The fall of the Ming dynasty was largely caused by a combination of factors. Kenneth Swope argues that one key factor was deteriorating relations between Ming Royalty and the Ming Empire's military leadership. Other factors include repeated military expeditions to the North, inflationary pressures caused by spending too much from the imperial treasury, natural disasters and epidemics of disease. Contributing further to the chaos was a peasant rebellion in Beijing in 1644 and a series of weak emperors. Ming power would hold out in what is now southern China for years, though eventually would be overtaken by the Manchus.
- 1 Jurchen expansion
- 2 Conquest of Beijing and the north (1644)
- 3 Building a new order
- 4 Major Campaigns
- 5 Literature and thought
- 6 Aftermath
- 7 See also
- 8 Notes
- 9 References
The Manchus are sometimes misdescribed as a nomadic people, when in fact they were not nomads, but a sedentary agricultural people who lived in fixed villages, farmed crops, practiced hunting and mounted archery. Their main military formation was infantry wielding bows and arrows, swords, and pikes while cavalry was kept in the rear.
The Jianzhou Jurchen chief, Nurhaci, is retrospectively identified as the founder of the Qing dynasty. In 1616 he declared himself Khan. His unifying efforts gave the Jurchen the strength to assert themselves backed by an army consisting of majority Han defectors as well as Ming produced firearms. In 1618 he proclaimed Seven Grievances against the Ming and the Ming General Li Yongfang surrendered the city of Fushun in what is now Liaoning province in China's northeast, after Nurhaci gave him an Aisin Gioro princess in marriage and a noble title. The Princess was one of Nurhaci's granddaughters. In a series of successful military campaigns in Liaodong and Liaoxi (east and west of the Liao River), the Jurchens seized a number of Ming cities including Shenyang, which they made into the capital of their newly founded "Later Jin" dynasty, named after a Jurchen polity that had ruled over north China several centuries earlier.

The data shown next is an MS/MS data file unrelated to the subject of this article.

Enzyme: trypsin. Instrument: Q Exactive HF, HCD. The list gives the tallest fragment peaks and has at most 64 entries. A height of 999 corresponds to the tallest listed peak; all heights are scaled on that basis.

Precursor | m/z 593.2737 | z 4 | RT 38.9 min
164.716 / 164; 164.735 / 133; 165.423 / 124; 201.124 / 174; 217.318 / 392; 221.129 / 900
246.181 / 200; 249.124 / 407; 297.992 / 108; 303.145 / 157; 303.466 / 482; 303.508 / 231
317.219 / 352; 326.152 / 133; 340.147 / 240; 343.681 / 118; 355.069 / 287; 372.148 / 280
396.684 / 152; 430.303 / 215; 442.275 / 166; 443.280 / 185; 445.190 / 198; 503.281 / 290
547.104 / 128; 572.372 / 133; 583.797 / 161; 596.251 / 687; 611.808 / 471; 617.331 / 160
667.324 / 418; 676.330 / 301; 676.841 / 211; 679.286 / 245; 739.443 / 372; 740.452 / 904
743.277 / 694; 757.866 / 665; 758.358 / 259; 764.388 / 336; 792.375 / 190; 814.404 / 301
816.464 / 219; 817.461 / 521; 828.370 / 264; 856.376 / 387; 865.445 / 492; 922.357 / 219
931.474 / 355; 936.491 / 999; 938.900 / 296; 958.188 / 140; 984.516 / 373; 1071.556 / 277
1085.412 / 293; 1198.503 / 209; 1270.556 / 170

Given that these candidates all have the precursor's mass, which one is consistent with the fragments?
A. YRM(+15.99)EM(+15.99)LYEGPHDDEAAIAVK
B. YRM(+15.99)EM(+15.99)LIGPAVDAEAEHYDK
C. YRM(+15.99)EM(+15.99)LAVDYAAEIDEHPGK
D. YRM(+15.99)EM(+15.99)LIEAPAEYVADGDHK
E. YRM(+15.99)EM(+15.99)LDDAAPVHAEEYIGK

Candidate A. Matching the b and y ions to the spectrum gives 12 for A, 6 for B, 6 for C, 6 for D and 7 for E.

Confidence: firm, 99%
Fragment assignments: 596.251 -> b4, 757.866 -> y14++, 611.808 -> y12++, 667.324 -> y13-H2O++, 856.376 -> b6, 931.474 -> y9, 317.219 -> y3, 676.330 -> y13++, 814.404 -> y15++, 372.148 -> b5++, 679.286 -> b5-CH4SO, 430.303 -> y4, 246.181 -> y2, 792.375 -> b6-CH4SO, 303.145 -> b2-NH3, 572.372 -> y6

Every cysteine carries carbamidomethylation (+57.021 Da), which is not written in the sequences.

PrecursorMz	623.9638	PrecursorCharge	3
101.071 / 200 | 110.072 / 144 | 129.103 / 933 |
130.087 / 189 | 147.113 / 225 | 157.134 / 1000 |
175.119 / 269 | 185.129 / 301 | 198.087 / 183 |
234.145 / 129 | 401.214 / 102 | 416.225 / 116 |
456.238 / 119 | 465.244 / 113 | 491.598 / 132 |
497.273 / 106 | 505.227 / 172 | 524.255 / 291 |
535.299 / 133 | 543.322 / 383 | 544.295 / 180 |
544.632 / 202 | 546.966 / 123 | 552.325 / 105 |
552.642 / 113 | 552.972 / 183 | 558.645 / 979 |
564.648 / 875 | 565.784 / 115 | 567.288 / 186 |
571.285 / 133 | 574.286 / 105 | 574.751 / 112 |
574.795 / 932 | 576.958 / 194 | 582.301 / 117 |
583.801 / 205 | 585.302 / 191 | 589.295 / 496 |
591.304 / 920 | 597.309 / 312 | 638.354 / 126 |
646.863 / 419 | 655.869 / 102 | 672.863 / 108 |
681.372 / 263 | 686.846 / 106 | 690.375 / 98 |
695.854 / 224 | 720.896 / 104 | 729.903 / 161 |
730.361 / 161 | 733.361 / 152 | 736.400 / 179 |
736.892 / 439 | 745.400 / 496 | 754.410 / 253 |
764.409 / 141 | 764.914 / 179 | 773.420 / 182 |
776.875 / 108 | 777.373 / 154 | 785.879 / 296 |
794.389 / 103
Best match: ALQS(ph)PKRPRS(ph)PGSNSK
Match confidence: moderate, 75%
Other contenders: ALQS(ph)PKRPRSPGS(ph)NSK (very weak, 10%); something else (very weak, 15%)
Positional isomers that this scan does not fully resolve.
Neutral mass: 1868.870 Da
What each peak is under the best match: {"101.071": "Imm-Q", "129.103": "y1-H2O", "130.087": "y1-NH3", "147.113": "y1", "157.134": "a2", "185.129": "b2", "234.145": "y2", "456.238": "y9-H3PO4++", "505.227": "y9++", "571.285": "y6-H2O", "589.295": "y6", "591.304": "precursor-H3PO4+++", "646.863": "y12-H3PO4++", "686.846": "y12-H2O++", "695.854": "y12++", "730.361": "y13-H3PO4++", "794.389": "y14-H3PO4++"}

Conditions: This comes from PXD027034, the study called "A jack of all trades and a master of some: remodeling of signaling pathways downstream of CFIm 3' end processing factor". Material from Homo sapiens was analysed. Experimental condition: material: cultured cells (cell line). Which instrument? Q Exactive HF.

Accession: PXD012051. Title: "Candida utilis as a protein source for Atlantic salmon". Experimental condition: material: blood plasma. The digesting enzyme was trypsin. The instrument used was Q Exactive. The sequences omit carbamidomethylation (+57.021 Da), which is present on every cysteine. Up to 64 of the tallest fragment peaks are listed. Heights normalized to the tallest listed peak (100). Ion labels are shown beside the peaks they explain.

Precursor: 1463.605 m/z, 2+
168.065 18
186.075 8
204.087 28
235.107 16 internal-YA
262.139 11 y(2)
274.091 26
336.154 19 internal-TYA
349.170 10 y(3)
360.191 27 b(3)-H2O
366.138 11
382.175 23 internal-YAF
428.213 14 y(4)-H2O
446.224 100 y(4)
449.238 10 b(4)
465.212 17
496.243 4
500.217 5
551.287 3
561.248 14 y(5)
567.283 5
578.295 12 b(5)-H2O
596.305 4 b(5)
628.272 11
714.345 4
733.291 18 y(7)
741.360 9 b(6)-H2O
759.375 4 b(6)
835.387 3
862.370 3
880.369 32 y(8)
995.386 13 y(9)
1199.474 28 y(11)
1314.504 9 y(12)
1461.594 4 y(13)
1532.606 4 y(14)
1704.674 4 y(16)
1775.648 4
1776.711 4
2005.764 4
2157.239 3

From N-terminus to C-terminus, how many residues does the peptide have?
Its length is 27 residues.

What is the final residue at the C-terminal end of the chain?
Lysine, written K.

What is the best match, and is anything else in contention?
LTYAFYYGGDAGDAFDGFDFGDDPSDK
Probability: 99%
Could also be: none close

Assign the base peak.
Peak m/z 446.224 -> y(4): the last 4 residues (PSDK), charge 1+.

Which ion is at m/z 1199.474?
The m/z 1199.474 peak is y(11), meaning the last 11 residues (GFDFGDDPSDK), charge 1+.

Under the inspirational leader Yuan Chonghuan, the Ming used western artillery to defeat the Jin forces at the Battle of Ningyuan in 1626. Nurhaci was injured and died soon afterwards, but the Ming failed to seize the chance to counter-attack. The Jurchens' nemesis Yuan Chonghuan was soon purged in a political struggle, while under the leadership of the new khan Hong Taiji the Jurchens kept seizing Ming cities, defeated Joseon (Korea), a crucial vassal of the Ming, in 1627 and 1636, and raided deep into China in 1642 and 1643.
After the Second Manchu invasion of Korea, Joseon Korea was forced to give several of their royal princesses as concubines to the Qing Manchu regent Prince Dorgon. In 1650 Dorgon married the Korean Princess I-shun (義/願). The Princess' name in Korean was Uisun and she was Prince Yi Kaeyoon's (Kumrimgoon) daughter. Dorgon married two Korean princesses at Lianshan. During the second invasion, many Korean women were kidnapped and raped at the hand of the Qing forces, and as a result were unwelcomed by their families even if they were released by the Qing after being ransomed.[relevant? ]